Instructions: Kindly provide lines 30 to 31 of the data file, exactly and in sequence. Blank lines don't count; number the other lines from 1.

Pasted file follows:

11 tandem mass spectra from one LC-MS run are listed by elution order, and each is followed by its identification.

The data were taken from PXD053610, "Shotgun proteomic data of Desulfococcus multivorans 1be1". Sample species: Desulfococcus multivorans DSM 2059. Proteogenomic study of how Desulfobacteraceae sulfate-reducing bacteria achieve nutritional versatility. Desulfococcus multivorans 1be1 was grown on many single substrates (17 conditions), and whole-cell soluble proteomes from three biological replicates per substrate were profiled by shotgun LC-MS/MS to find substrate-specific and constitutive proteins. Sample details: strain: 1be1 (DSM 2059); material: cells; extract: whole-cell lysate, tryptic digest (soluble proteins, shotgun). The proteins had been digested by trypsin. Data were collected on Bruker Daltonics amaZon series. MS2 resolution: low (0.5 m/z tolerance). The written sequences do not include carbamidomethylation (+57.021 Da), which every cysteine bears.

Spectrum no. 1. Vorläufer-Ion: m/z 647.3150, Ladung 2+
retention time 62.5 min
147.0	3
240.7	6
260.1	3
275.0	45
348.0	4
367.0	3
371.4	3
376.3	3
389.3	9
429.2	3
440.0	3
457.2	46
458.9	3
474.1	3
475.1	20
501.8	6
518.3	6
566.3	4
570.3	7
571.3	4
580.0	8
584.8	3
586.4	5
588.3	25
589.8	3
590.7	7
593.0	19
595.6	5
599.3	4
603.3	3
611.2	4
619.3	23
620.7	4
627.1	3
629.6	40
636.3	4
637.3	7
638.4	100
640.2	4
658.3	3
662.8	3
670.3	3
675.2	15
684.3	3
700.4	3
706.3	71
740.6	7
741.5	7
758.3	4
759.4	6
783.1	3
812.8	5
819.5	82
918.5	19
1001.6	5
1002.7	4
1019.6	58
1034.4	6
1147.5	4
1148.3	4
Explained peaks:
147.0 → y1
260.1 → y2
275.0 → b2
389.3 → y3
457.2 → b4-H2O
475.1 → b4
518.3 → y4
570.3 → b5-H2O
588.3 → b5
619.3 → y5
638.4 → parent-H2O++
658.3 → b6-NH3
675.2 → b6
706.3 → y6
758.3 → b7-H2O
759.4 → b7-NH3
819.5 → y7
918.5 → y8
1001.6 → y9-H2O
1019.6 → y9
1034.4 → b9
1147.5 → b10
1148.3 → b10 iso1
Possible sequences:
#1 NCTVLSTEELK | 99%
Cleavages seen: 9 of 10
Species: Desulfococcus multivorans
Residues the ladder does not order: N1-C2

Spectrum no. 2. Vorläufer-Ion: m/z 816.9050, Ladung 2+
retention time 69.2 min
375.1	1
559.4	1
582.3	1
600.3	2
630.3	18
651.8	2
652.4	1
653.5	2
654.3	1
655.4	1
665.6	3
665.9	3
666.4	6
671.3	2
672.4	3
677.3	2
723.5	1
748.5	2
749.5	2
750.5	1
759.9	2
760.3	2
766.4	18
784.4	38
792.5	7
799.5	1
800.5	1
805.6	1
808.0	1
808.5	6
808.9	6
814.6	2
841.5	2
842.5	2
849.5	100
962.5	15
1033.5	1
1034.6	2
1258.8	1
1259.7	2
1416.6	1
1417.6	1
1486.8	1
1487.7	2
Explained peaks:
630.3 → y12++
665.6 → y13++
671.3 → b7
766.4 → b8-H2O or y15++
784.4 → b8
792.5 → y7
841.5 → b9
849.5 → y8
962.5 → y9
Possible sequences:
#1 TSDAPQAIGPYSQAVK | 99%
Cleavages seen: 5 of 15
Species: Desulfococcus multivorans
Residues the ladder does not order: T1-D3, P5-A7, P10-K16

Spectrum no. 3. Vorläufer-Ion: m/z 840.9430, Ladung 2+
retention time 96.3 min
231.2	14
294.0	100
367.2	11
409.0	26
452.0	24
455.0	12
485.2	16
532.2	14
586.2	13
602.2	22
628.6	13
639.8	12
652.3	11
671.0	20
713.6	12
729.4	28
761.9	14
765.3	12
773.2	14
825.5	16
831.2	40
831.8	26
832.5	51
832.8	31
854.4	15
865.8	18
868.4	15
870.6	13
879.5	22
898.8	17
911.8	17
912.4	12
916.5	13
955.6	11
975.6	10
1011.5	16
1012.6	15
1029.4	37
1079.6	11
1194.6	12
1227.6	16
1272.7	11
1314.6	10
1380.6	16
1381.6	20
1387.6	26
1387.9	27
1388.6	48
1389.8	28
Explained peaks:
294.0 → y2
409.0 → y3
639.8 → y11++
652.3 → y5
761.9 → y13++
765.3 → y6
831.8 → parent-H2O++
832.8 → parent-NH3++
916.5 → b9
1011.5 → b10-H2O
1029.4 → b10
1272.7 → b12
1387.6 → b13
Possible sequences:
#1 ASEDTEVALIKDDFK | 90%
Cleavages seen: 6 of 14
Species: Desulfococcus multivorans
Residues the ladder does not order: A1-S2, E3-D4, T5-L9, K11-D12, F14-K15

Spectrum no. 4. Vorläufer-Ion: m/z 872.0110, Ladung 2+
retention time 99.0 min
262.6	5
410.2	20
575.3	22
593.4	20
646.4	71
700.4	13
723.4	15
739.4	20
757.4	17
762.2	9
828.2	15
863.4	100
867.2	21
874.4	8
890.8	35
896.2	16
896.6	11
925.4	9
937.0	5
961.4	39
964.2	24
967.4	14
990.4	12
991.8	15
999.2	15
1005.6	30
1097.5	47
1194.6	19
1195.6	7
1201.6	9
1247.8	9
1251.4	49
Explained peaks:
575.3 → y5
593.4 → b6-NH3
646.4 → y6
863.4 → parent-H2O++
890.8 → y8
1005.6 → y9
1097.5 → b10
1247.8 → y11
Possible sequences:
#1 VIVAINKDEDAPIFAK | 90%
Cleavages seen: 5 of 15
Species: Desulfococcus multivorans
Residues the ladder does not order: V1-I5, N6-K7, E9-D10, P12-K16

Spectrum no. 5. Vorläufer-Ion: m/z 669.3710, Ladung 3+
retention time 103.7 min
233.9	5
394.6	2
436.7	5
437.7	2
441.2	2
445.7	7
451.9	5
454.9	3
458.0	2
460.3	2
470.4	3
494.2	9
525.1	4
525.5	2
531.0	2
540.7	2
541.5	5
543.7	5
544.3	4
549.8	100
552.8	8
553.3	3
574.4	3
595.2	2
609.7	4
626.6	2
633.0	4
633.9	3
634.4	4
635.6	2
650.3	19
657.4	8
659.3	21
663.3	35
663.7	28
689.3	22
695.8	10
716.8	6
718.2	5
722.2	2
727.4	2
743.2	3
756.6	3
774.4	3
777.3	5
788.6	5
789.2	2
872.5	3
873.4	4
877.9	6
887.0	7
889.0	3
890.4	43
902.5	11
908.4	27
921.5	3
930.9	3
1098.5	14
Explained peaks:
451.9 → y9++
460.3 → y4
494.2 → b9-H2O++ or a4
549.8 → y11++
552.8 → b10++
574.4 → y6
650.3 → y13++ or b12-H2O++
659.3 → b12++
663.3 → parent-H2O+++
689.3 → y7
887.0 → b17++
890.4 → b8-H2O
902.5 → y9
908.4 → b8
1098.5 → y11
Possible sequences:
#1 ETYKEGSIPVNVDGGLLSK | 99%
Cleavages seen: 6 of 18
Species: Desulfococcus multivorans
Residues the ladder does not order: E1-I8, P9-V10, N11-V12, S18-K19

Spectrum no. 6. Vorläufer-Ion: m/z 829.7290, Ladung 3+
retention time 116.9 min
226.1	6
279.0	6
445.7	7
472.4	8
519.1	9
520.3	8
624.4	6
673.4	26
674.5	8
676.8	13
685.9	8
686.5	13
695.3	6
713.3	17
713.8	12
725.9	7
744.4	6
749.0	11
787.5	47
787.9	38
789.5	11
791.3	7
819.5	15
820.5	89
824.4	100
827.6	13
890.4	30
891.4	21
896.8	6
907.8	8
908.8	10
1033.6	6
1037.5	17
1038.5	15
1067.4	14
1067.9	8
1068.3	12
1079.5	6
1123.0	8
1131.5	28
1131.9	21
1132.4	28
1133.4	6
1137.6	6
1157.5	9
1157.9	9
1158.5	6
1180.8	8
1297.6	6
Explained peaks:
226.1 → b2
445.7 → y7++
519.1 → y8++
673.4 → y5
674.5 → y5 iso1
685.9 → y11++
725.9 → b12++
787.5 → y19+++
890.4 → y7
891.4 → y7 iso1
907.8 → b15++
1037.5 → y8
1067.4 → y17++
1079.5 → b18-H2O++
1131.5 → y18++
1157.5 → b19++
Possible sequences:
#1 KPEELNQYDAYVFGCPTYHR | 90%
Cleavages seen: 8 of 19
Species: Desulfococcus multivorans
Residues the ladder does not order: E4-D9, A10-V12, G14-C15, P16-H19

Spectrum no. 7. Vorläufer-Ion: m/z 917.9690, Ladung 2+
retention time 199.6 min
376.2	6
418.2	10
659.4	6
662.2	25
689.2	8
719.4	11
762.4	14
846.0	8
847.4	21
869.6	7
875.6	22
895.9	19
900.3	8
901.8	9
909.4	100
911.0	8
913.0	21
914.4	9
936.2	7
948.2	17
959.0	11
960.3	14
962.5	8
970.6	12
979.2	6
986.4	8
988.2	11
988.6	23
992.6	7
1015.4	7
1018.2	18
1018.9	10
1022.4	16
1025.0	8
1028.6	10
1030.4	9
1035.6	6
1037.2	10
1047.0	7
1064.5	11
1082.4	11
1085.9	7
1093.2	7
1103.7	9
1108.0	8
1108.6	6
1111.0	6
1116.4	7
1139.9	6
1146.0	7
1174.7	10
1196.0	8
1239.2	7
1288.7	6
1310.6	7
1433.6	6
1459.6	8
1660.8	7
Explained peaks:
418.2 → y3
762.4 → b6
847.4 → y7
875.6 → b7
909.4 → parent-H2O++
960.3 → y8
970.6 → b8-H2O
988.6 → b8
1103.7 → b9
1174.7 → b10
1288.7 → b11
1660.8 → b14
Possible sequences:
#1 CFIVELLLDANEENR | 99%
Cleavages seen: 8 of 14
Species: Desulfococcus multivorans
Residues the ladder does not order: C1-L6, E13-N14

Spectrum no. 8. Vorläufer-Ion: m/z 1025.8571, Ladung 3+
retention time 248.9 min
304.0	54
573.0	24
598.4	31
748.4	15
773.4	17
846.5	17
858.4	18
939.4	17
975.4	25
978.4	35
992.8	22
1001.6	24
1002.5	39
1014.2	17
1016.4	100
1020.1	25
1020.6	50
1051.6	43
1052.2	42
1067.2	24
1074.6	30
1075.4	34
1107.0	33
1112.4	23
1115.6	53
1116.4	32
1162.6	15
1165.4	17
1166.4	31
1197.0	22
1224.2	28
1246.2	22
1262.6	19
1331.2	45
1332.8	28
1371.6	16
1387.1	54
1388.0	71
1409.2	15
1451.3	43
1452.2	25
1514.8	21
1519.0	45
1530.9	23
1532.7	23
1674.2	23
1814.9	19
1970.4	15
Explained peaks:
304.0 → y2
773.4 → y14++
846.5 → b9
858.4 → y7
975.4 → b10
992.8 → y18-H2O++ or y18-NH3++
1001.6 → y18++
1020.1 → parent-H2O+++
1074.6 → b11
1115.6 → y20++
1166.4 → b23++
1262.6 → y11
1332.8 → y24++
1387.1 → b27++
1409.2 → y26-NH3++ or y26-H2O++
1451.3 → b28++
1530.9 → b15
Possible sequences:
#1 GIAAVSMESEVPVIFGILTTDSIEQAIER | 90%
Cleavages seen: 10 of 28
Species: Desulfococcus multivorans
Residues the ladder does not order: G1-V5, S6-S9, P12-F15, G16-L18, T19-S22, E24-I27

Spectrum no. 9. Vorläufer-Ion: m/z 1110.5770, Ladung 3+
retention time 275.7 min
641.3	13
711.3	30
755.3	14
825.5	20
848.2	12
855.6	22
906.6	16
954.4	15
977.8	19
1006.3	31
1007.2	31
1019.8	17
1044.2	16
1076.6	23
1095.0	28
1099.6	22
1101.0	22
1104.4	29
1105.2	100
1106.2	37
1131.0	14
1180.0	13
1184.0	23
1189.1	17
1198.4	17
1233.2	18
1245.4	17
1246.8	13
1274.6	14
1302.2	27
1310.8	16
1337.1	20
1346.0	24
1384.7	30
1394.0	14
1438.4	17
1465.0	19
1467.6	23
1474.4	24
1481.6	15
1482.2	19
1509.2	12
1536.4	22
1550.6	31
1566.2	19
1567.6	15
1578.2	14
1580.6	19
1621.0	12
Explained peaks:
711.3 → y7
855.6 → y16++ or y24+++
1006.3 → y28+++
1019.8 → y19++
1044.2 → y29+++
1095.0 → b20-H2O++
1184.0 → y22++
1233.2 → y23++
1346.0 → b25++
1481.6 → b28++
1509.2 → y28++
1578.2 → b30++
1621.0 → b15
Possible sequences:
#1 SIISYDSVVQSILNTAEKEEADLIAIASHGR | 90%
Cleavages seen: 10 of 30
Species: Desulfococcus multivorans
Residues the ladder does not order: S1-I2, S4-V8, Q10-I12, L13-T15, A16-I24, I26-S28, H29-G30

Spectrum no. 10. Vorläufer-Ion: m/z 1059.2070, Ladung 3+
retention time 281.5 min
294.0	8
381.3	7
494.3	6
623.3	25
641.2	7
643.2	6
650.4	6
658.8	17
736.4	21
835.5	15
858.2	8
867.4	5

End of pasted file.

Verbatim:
590.7	7
593.0	19